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TIFF 2012 – The Place Beyond the Pines Review (Matt Hodgson)

Photo from http://www.tiff.net

The Place Beyond the Pines (2012)

Starring Ryan Gosling, Bradley Cooper, Eva Mendes, Rose Byrne, Ray Liotta, Dane DeHaan, Bruce Greenwood, Ben Mendelsohn, Emory Cohen, and Mahershala Ali

Directed by Derek Cianfrance

The Place Beyond the Pines (PBtP) attracted me with its all-star cast and the hint that it may be the unofficial sequel to last year’s wildly successful Drive. I’m only joking about the sequel business, but if I accidentally refer to PBtP as Drive 2: Ride, then please forgive me. Everyone is obsessed with The Gos lately, and for good reason, but the rest of the cast solidified this as a must see movie at TIFF this year. I’m often guarded when I see movies with a mega-cast, but considering that PBtP was helmed by Derek Cianfrance (Blue Valentine) and the movie was well over two hours in length, I was hoping that this would not be a case of style over substance. While not a perfect movie, I’m very happy to say that PBtP may be the best thing I have seen at TIFF so far.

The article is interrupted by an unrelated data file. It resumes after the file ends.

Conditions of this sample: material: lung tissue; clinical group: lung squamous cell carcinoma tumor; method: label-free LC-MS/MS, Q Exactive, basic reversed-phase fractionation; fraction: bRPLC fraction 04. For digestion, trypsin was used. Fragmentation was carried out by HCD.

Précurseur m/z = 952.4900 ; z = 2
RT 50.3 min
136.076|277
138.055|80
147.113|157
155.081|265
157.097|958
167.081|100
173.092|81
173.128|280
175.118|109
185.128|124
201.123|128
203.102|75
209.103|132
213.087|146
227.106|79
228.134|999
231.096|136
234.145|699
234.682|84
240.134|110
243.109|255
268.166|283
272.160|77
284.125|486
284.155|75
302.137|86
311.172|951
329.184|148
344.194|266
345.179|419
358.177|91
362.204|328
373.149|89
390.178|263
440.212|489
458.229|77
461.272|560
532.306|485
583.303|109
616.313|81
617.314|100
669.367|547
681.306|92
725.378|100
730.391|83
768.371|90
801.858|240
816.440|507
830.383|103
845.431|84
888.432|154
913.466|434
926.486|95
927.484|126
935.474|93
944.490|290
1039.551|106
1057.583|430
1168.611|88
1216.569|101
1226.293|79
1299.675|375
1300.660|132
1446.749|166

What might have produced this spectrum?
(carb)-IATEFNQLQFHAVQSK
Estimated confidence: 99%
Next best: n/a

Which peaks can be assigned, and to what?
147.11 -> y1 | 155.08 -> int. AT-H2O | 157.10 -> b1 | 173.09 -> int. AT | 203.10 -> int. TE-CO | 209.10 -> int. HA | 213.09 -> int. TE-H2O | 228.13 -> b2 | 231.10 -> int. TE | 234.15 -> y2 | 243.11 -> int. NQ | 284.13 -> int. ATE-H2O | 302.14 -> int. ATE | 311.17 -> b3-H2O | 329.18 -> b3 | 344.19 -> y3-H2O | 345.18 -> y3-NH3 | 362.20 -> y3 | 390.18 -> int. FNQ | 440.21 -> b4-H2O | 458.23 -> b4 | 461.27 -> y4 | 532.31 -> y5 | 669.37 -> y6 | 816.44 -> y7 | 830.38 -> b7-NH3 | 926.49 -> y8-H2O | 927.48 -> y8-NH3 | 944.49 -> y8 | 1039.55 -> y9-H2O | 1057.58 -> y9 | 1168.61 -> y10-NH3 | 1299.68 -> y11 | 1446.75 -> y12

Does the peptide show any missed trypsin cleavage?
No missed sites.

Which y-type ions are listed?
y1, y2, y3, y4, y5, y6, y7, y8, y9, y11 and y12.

The Place Beyond the Pines is a multi-generational story about identity, inheritance, the sins of fathers, and life in general. Gosling plays a motorcycle stunt rider who works as little more than a side-show performer at a travelling carnival. His work is dangerous and he has long ago been hardened by it; his lean body etched with tattoos and covered by tattered clothing. The last time he found himself in the small town the carnival is currently passing through he had a one night fling with a cute young waitress (Mendes), however on this occasion the same waitress seems rather cold, as she harbours a bit of information that is about to change his world. Cooper on the other hand is a young police officer whose role on the street is causing a lot of tension at home. To go into further detail would ruin the experience at the cinema. Characters are fleshed out, important life decisions are made, and paths cross.